With the assistance of my dedicated team of blog readers and fellow bloggers, the mystery of the murdered spider is progressing. Heather from 2Summers bringing up the lead with the statement ” I didn’t know spiders have blood” . Darn good question to investigate I thought. I brought in my favorite investigator and personal guru, Mr Google to give us more information and it turns out that spiders have blue/transparent blood. Time for a specialist to look at this I decided, and emailed the Spider Club of South Africa.
Within a few hours I got the following response: (with my comments in red)
I LOVE the Slowvelder!! In fact I think I will subscribe …. ( Yay! another groupie – I love my subscribers 🙂 )
Just for the record and before I try guessing what happened to the spider it is a MRS not a MISTER! Something to love about spiders is that they are the ultimate female chauvinists, particularly the big orb weavers. It is the ladies that are bigger, better, brighter, more beautiful, smarter and more potent than the males. (aren’t we always?)
Here are photos of a near relative to your murdered spider showing the relative size of females (big and beautiful) to males, (insignificant and dull)! (<—– I like )
Nephila senegalensis, the Banded-legged Nephila or Banded-legged Golden Orbweb Spider.
Spider “blood”, actually haemolymph because it does not have red oxygen-carrying corpuscles IS blue or transparent. The orange-red gunk is probably not her “blood”, although I am not sure what it is. Perhaps she was full of eggs. Nephila eggs are pink or orange when they are first laid, turning paler after a few hours. The ovaries in these spiders are huge because they lay hundreds of eggs at a time. So it could be that and all the other internal organs kind of squished. I wonder why she was dropped though, all very mysterious. Maybe a bird tried to grab her, got a fright and deposited its own droppings before it dropped the spider.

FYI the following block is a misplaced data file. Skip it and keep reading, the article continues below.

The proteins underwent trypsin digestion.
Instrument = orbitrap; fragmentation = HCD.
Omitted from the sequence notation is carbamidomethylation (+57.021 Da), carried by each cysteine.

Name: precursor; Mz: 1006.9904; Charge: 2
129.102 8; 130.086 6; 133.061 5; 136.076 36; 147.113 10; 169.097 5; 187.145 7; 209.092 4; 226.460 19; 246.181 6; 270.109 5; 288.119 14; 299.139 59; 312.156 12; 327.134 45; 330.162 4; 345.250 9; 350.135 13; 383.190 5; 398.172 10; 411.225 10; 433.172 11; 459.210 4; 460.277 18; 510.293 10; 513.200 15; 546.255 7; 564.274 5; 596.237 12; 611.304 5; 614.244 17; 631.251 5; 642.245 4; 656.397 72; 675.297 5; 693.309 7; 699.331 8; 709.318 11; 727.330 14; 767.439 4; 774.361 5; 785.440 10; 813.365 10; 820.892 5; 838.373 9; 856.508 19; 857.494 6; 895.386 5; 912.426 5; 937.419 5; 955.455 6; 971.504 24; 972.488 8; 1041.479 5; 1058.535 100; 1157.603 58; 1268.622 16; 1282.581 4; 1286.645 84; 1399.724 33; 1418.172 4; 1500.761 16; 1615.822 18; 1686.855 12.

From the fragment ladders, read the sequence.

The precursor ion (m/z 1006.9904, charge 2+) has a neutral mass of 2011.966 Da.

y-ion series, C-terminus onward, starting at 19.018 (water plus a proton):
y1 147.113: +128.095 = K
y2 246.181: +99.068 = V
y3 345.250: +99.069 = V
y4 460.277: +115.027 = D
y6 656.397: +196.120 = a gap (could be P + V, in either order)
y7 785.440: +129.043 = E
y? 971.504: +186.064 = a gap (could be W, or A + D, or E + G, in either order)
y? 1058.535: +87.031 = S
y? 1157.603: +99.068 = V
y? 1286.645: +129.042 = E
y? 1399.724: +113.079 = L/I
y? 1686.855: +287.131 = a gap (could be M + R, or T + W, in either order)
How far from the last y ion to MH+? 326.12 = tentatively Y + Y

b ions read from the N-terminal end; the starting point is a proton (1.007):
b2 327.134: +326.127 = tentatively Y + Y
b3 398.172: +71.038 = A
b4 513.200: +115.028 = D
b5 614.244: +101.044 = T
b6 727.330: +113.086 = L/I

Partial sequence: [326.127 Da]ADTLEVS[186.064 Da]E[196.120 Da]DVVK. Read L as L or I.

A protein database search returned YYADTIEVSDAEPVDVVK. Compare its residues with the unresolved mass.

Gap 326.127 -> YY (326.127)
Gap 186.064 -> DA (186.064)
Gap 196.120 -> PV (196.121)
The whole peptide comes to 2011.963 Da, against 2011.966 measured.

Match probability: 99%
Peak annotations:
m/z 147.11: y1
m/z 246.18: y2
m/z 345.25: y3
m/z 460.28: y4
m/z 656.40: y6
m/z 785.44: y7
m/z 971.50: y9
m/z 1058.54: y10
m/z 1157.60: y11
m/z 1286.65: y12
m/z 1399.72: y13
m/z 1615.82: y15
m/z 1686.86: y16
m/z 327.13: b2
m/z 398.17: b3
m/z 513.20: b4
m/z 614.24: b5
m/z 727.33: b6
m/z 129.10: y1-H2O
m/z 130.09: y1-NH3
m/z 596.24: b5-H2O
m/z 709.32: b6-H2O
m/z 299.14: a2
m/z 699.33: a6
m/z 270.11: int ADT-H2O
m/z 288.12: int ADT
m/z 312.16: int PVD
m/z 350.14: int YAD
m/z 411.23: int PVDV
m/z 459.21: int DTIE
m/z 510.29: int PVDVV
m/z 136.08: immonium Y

Sorry to tell you the spider’s motive of cutting the mantid from her web was not in the least altruistic, Mantids are well armed and can easily puncture a spider’s soft abdomen with those spiny front legs, so she probably thought it safer to remove such a potent little predator from her web to avoid injury.
All the best
Thank you so much Astri for your quick and informative response. I think we have all learned a lot from your email. Welcome to the Slowvelder 🙂
So to summarise, I’m going to say that the red is probably “guts ‘n gore ‘n eggs” from our unlucky lady – it really did not look like bird droppings – so unless it was bodily fluid from a predator, I’m guessing it must have come out of the spider. Well it’s either that or an intruder with arachnophobia and a bottle of cheap ketchup as suggested by my worthy Dr Watson, Eremophila from Eremophila’s Musings.
Thank you all for your wise and witty comments, and thanks again to Astri from the Spider Club of South Africa. Take some time and visit their website – it’s very informative.